New Beekeepers and treating honeybees

Cleaned Hive Feeders

New beekeepers just starting out with their very first hive most likely have started it from a 2 or 3lb.package. Most package producers don’t select their queens for the same qualities and behaviors that we do and they do not have the time to monitor how the new queen lays before she is shipped out in the package.

We produce queens that have a natural resistance to parasites and diseases and select our breeder queens based on: low mite counts, hygienic behavior, gentle temperament, honey production and spring population build up. Our queens lay for a minimum of week so we can determine their vigor and health.

It is a very sad thing for a beginning beekeeper to start out with one or two hives and then lose them in their first year.  We always get asked by new  beekeepers if they should use chemicals to treat for the Varroa mite. We suggest that new beekeepers monitor their hive closely for any mite infestation especially in the hottest part of the summer. Depending on how many mites they have they should treat their bees if necessary and re-queen with resistant stock from a local queen operation after the treatment in the late summer. Your September bees are the ones that need to be fat and healthy to survive the upcoming winter.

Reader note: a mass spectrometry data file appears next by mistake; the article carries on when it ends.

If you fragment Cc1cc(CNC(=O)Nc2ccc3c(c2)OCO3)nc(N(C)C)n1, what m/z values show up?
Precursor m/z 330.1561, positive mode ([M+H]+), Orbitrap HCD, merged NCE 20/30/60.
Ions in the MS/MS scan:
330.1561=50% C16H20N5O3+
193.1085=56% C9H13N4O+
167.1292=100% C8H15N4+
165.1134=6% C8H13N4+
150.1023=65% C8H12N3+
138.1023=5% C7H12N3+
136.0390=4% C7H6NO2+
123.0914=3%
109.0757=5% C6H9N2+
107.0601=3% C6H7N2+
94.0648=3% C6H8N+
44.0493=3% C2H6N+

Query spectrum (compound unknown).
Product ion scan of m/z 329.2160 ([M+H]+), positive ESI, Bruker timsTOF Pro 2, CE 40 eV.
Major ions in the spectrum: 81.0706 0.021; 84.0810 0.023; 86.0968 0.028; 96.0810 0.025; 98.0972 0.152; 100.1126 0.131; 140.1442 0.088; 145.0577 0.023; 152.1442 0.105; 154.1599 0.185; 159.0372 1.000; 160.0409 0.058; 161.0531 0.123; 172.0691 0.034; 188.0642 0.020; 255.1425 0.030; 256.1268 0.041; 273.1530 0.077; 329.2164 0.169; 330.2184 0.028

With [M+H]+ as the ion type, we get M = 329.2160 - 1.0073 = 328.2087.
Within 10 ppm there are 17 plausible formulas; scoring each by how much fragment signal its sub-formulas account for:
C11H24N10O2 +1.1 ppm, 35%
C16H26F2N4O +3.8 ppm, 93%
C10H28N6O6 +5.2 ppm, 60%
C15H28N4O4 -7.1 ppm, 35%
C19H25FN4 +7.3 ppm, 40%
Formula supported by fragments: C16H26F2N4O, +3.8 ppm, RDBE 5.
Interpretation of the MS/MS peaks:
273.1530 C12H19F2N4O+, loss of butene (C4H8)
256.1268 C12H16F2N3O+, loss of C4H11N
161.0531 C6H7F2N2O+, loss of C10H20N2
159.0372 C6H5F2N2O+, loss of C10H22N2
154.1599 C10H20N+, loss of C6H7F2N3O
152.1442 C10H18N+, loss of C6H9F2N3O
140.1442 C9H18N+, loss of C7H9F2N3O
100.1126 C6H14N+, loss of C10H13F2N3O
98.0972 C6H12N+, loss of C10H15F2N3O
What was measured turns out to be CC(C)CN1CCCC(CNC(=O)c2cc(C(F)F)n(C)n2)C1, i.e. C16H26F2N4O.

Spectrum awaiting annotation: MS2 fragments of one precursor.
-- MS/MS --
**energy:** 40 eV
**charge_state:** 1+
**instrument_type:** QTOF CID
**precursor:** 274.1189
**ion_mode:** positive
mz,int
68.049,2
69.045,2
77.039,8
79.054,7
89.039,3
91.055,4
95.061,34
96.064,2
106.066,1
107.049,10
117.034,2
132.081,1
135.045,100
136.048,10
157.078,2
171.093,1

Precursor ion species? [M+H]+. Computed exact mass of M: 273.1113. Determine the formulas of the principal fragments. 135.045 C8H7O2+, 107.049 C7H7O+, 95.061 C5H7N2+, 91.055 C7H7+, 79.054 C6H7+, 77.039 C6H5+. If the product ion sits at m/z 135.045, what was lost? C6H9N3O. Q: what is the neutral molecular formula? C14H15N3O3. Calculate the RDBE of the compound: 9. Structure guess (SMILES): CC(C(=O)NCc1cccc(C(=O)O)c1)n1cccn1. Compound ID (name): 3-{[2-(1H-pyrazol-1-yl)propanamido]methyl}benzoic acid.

Nick Calderon from the Cornell Dyce lab made a presentation to the New Jersey Beekeepers association in 2010 and suggested new beekeepers use chemicals for the 1st two years. Then after getting a couple years of experience they can decide if they should change their treatment protocol. On the other hand our state bee inspector has told beekeepers they should definitely treat their bees in August.

We have found that deciding to not treat our bees was a very personal decision to make. The first year that we stopped using chemical treatments we lost large numbers of hives. But as we progressed into the following years our hives became stronger- to the point that we are now in our 11th year of not treating bees – but all this success was achieved with a lot of hard work; there was no easy and quick solution – we had to stay true to our new course.

 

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